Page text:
Grade: Grade 3
Subjects: Language arts, visual arts, science
Duration: One hour
Setting: Indoor, classroom
Students will investigate the food web of living organisms in a lake community by reading a story and constructing a mobile or mural.
Students will be able to:
1. show how aquatic animals are interconnected by their feeding relationships;
2. explain the similarities and differences between food chains and food webs; and
3. use chains or webs to describe the interrelationships of at least three members of a lake community.
Class set of Student Sheets 1 and 2; newsprint; construction materials for mobiles or murals (e.g., hangers, paper plates, string, construction paper, scissors and crayons)
In the story, “If I Were a Fish” (see Student Sheet 1), a simple set of interactions is developed. The key components of the lake community and their connections are outlined on Student Sheet 2. The diagram shows that members of an aquatic community depend on other members of that system for food. A series of dependent relationships forms a food chain. A food chain is an ordered list of who eats whom. When several food chains are linked together, they form a food web. In any community, all living organisms are linked together by a “what they eat” and “who eats them” relationship.
Aquatic insects spend part or all of their lives in water. Familiar aquatic insects are midge fly larvae, mayflies, dragonflies, water boatmen and giant water bugs. Some of these insects eat plants, phytoplankton, decaying plant and animal matter, zooplankton and molluscs.
Small drifting aquatic organisms in the water are called plankton. There are two kinds of plankton: phytoplankton and zooplankton. Phytoplankton are little aquatic plants that photosynthesize (produce food using carbon dioxide, water and sunlight). Some examples of phytoplankton include blue-green algae and diatoms. They form the base of most food chains in lakes. Zooplankton are microscopic aquatic protozoa, crustaceans and other animals with names like amoeba, paramecium, amphipod and fairy shrimps. These animals feed on phytoplankton, bacteria, or decaying plant and animal matter.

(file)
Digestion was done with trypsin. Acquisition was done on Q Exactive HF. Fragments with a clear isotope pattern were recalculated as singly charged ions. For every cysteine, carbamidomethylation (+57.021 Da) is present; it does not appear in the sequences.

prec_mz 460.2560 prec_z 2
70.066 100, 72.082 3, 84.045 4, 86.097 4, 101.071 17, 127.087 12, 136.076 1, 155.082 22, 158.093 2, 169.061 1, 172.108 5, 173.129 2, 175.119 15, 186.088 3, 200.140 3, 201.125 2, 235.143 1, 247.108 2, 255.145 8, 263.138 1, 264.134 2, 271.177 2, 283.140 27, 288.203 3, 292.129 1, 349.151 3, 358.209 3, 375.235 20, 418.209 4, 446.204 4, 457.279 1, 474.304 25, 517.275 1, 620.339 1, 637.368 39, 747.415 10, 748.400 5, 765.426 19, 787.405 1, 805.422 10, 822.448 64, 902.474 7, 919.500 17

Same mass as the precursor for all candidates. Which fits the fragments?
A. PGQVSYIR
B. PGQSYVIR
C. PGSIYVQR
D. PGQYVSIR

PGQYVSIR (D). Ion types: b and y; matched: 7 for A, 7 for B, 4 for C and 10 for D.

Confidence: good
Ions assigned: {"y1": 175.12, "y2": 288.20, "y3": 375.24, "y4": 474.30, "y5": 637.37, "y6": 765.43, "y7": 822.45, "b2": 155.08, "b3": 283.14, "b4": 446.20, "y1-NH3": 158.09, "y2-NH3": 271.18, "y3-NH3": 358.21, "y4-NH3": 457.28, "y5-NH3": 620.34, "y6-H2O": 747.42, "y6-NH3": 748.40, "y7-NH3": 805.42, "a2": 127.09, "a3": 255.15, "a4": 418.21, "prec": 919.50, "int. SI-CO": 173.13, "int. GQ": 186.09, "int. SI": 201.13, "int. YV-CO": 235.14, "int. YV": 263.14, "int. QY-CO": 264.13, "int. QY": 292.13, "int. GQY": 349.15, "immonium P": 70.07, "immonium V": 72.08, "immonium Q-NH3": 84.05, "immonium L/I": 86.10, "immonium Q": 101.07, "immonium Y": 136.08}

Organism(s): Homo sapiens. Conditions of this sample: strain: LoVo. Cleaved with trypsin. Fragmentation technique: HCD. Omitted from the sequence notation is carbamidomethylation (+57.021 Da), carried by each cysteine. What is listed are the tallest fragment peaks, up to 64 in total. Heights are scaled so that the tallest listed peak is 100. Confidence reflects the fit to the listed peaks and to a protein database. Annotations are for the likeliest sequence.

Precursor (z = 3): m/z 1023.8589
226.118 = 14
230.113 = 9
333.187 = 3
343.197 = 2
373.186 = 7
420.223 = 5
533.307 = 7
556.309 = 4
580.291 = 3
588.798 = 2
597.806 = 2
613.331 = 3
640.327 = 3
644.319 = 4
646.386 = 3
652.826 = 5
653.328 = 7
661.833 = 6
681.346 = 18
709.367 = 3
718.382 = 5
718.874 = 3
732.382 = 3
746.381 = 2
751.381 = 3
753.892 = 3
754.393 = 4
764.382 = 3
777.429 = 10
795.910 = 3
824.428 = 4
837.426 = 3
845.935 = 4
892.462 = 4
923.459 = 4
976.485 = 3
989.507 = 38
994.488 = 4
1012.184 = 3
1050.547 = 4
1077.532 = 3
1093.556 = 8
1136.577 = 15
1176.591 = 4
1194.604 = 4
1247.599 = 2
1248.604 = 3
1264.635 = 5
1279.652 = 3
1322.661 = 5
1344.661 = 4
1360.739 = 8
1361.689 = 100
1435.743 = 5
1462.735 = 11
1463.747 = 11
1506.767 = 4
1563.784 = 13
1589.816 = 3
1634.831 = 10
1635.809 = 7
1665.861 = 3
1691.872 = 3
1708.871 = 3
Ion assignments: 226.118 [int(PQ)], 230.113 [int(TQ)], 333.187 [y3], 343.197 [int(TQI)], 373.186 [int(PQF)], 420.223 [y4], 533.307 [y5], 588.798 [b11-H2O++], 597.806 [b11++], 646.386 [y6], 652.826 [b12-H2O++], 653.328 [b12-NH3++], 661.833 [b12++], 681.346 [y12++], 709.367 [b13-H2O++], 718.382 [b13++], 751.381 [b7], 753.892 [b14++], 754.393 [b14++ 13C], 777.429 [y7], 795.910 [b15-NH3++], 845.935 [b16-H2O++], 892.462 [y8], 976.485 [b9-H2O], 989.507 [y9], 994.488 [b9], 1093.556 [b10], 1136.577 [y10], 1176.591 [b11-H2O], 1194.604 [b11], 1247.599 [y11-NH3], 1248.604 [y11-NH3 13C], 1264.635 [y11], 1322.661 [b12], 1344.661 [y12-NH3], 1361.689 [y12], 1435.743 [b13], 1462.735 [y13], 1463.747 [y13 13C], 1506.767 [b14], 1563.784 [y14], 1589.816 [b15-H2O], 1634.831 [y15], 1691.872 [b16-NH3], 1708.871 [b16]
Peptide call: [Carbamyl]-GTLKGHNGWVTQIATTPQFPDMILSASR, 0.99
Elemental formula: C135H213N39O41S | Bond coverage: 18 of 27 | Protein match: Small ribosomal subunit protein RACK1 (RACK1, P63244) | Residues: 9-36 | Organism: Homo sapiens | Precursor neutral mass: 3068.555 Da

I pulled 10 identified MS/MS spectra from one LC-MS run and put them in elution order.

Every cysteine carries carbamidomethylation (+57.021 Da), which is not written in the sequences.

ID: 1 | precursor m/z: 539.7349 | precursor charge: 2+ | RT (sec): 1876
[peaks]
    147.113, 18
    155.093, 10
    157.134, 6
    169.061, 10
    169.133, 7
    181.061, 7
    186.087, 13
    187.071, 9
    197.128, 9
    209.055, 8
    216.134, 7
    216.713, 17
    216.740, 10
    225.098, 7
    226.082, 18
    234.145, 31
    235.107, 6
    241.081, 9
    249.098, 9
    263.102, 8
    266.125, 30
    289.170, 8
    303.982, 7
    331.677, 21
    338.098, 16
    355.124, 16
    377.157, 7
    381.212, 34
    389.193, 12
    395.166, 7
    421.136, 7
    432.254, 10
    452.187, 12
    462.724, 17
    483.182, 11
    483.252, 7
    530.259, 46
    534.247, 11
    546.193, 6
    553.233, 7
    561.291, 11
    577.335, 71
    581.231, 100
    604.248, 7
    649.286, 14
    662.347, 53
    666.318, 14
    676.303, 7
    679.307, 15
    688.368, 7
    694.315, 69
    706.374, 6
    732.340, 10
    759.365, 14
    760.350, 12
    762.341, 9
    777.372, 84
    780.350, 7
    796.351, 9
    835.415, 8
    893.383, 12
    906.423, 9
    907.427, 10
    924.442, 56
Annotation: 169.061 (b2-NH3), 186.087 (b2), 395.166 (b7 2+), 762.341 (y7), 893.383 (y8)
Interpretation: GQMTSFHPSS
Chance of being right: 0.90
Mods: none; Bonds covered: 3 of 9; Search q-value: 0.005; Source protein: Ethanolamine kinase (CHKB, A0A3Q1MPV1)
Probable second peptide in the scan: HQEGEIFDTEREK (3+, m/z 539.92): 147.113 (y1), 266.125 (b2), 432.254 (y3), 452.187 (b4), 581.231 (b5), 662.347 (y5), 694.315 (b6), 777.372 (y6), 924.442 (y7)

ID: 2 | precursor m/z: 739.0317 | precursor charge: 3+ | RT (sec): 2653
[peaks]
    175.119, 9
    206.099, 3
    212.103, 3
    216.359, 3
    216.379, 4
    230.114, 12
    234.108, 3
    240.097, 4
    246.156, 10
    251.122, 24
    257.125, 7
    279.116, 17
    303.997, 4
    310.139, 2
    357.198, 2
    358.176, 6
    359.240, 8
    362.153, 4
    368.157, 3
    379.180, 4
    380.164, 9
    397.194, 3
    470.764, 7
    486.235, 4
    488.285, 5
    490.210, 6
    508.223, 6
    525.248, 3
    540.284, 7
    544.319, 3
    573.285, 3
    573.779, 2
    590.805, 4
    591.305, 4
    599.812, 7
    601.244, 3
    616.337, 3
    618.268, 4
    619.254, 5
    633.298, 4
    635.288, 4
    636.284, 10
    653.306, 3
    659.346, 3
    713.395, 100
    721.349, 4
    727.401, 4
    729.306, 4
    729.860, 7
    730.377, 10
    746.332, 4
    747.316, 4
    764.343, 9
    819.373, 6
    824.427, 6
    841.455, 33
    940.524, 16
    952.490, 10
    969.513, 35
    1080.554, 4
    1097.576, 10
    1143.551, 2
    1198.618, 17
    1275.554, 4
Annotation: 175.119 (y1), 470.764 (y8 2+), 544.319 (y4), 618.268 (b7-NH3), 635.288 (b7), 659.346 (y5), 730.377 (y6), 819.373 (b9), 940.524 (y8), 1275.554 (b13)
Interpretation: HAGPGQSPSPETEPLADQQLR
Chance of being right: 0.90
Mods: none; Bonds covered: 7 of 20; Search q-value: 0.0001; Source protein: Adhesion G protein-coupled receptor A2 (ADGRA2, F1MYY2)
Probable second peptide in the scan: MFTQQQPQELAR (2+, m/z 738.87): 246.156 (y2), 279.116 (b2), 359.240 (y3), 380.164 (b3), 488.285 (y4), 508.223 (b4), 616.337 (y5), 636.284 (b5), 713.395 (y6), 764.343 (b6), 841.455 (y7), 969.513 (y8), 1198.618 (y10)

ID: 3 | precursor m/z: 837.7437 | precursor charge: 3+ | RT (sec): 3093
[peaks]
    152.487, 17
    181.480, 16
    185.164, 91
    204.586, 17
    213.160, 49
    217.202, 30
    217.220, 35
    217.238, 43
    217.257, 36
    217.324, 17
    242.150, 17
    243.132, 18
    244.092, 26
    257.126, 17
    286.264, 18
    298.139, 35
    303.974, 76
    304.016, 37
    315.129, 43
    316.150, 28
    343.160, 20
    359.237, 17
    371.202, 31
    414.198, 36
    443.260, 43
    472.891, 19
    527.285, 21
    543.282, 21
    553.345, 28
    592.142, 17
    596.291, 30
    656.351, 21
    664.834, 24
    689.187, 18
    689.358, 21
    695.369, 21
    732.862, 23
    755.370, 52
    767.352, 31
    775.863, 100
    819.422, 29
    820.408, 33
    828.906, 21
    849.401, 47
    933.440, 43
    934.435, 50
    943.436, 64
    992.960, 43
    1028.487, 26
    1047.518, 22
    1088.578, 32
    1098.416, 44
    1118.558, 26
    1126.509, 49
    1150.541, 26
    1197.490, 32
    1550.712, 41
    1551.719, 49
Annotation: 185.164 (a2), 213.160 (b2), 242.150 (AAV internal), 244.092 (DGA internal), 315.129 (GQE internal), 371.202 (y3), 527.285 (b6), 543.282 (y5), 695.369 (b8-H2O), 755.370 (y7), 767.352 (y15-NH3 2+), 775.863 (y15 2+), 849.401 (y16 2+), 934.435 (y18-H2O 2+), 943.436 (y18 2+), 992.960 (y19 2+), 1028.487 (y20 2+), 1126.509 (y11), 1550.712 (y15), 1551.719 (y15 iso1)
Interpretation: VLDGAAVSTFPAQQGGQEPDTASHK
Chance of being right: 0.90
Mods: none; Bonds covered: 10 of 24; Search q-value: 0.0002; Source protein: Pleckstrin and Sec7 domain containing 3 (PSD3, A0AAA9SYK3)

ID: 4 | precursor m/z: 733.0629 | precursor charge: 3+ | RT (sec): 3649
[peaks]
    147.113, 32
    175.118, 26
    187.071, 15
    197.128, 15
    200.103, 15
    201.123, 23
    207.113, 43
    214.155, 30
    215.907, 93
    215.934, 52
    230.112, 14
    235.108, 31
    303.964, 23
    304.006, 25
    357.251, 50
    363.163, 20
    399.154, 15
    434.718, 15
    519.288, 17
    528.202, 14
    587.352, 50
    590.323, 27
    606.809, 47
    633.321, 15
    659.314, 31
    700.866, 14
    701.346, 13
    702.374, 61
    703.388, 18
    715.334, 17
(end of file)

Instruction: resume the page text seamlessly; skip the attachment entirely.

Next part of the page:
Molluscs have a soft body that is often enclosed in a shell. Familiar molluscs are snails and mussels. These animals tend to feed on phytoplankton, zooplankton, and decaying plant and animal matter.
1. Have one student read aloud the story “If I Were a Fish” on Student Sheet 1.
2. Have students identify all living things in the story. Draw as many food chains as possible. Then have students incorporate the food chains into a food web. You may wish to use the food web diagram on Student Sheet 2.
3. Have students design a mural or mobile to represent the food web. Organisms may be designed with rolled strips of construction or tissue paper to create a threedimensional effect.
1. Given any one organism, see how many direct and indirect connections the students can make to other living and non-living things in the lake.
2. Play the following “linking” game: The first student is given the name (or a picture) of one lake organism. He or she must name a living or non-living thing that the organism is directly linked to and describe the linkage. The next student must make a direct link starting with the thing named by the first student and so on. Things may only be named once.
1. Have students act out the interactions that take place in the community. Students may make costumes with garbage bags and construction paper to develop an identity.
2. Have students observe and/or research one of the living organisms in the story and write an article that could be published in a school or nature magazine.
3. Have students develop a food web for a different aquatic community, such as for a river, wetland, brackish or saltwater community.
Adapted from the Fish Ways Activity Guide, with permission from the Canadian
Wildlife Federation and the Ontario Ministry of Natural Resources.
(For more information about the availability of the Fish Ways Activity Guide and how
to enrol in Fish Ways workshops, see www.WildEducation.org.)